Last Update 21:56
NDP member: Anti-party protests strengthens reform camp
The ruling party "is obliged" to revisit its parliamentary elections strategy, says member
Dina Ezzat , Wednesday 26 Jan 2011
Share/Bookmark
Views: 1855

"There are so many meetings that are coming up within the party; everyone is keenly interested to openly and clearly discuss what happened and to forge a strategy for 2011," said a member of the ruling National Democratic Party (NDP).

The NDP member, who also sits on the influential Policies Committee that is chaired by Gamal Mubarak, the younger son of President Hosni Mubarak, was sharing his views with Ahram Online regarding the many anti-NDP protests during yesterday's massive demonstrations.

"Yes, everybody from top down is well aware of the strong expression of the NDP sentiment," he said during a telephone interview.

Thousands of protestors gathered before the secretariat of the NDP at Abdel-Moneim Riyad Square and stoned its newly installed glass façade shouting: "The NDP wrecked Egypt."

"Obviously those are angry demonstrations of young men and women who suffer the brunt of unemployment, poverty and political frustration," said the NDP member. He, however, added that these demonstrations and protest will "strength the reformist camp within the NDP".

"The NDP is a wide national coalition of people of many political shades; and it is only an open secret that within the NDP there is a camp that is firmly calling for wider political reform," he said.

He added that while the call of this camp for wider political participation of opposition political parties and even of the Muslim Brotherhood in parliament through the (autumn) elections were "overlooked by those who have the upper hand," this call would now have to be heeded.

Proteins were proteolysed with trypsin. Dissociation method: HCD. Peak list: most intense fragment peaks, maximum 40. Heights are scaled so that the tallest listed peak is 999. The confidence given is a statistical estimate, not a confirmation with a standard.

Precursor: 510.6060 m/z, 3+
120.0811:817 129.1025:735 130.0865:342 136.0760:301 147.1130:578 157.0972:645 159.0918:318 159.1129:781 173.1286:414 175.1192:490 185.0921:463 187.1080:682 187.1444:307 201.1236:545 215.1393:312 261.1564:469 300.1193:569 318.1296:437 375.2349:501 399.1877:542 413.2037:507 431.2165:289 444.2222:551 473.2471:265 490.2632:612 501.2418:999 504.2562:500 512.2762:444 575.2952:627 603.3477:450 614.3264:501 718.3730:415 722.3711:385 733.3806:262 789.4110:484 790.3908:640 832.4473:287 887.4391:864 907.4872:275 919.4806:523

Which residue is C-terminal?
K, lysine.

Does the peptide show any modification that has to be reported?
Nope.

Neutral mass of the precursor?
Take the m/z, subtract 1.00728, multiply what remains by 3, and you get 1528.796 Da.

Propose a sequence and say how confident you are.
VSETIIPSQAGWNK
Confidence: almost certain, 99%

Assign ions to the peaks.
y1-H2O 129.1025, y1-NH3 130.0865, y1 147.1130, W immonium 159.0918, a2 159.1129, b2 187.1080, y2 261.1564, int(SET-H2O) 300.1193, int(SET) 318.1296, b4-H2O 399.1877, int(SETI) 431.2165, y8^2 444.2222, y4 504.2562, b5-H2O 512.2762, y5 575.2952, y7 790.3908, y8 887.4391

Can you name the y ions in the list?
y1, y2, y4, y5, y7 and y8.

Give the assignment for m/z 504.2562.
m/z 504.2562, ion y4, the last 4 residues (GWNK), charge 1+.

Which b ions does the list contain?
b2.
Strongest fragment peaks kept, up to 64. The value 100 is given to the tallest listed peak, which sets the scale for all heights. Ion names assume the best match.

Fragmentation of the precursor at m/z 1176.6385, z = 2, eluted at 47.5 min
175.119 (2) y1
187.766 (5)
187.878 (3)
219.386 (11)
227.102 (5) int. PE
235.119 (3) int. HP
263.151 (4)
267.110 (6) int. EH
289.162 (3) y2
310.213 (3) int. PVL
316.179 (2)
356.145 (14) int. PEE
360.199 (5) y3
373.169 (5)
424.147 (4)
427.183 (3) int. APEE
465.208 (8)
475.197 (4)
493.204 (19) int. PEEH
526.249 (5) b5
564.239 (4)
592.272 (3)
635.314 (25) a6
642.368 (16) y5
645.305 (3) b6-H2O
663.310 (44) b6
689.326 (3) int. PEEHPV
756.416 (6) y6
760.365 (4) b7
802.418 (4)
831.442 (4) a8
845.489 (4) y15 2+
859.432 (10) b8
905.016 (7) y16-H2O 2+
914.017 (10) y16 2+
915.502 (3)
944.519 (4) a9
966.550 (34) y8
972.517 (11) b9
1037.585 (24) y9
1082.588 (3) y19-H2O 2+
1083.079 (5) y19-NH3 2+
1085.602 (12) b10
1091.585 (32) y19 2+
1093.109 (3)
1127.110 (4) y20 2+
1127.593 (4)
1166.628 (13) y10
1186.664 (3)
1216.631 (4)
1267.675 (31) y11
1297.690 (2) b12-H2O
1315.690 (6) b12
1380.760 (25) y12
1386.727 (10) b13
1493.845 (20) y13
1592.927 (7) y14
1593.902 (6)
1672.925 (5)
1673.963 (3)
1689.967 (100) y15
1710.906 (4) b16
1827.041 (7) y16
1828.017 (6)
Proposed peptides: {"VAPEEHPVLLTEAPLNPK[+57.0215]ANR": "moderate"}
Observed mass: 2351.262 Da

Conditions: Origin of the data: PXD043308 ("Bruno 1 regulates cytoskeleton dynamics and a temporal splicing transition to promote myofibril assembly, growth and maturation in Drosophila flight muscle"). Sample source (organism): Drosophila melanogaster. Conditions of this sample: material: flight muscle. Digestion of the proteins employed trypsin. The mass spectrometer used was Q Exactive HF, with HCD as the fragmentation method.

This said, the same NDP figure told Ahram Online, that there are still some within the top echelons of the ruling party who are trying to convince the party leadership that the demonstrations of Tuesday were sheer Muslim Brotherhood attempts at anarchy. "But their analysis is not being taken at face value," he said.

He added that "what we saw on the streets yesterday are not just Muslim Brotherhood members or symapthisers but Egyptians at large; those are the Egyptians that you would see supporting the football national team – and their show of frustration was genuine and it had to be accommodated," he said.

According to the same source, a package of political and economic measures "to release the anger" would be adopted shortly. "There are (NDP) meetings and there are government meetings and there are joint meetings between members of both sides."

Meanwhile, the NDP figure argued that it would be unrealistic to expect "any strong impulsive reaction on the side of the political leadership to the demonstrations of yesterday".

"People who are speculating about an immediate and full cabinet reshuffle or who are anticipating the president (the NDP leader) to dissolve the parliament are misguided," he stated.





Short link:

 

Email
 
Name
 
Comment's Title
 
Comment
Ahram Online welcomes readers' comments on all issues covered by the site, along with any criticisms and/or corrections. Readers are asked to limit their feedback to a maximum of 1000 characters (roughly 50 words). All comments/criticisms will, however, be subject to the following code
  • We will not publish comments which contain rude or abusive language, libelous statements, slander and personal attacks against any person/s.
  • We will not publish comments which contain racist remarks or any kind of racial or religious incitement against any group of people, in Egypt or outside it.
  • We welcome criticism of our reports and articles but we will not publish personal attacks, slander or fabrications directed against our reporters and contributing writers.
  • We reserve the right to correct, when at all possible, obvious errors in spelling and grammar. However, due to time and staffing constraints such corrections will not be made across the board or on a regular basis.
1



arabist
27-01-2011 02:07am
0-
0+
Wonder who that is?
Is this single-source article entirely based on a conversation with Ahram English portal backer and Ahram Group chairman Abdel Moneim Said? Because it sure sounds like him. Rather than try to "reform from within" and make apologies for his party's conduct during the December elections, perhaps he should have resigned. It's not too late.
Email
 
Name
 
Comment's Title
 
Comment

© 2010 Ahram Online. Advertising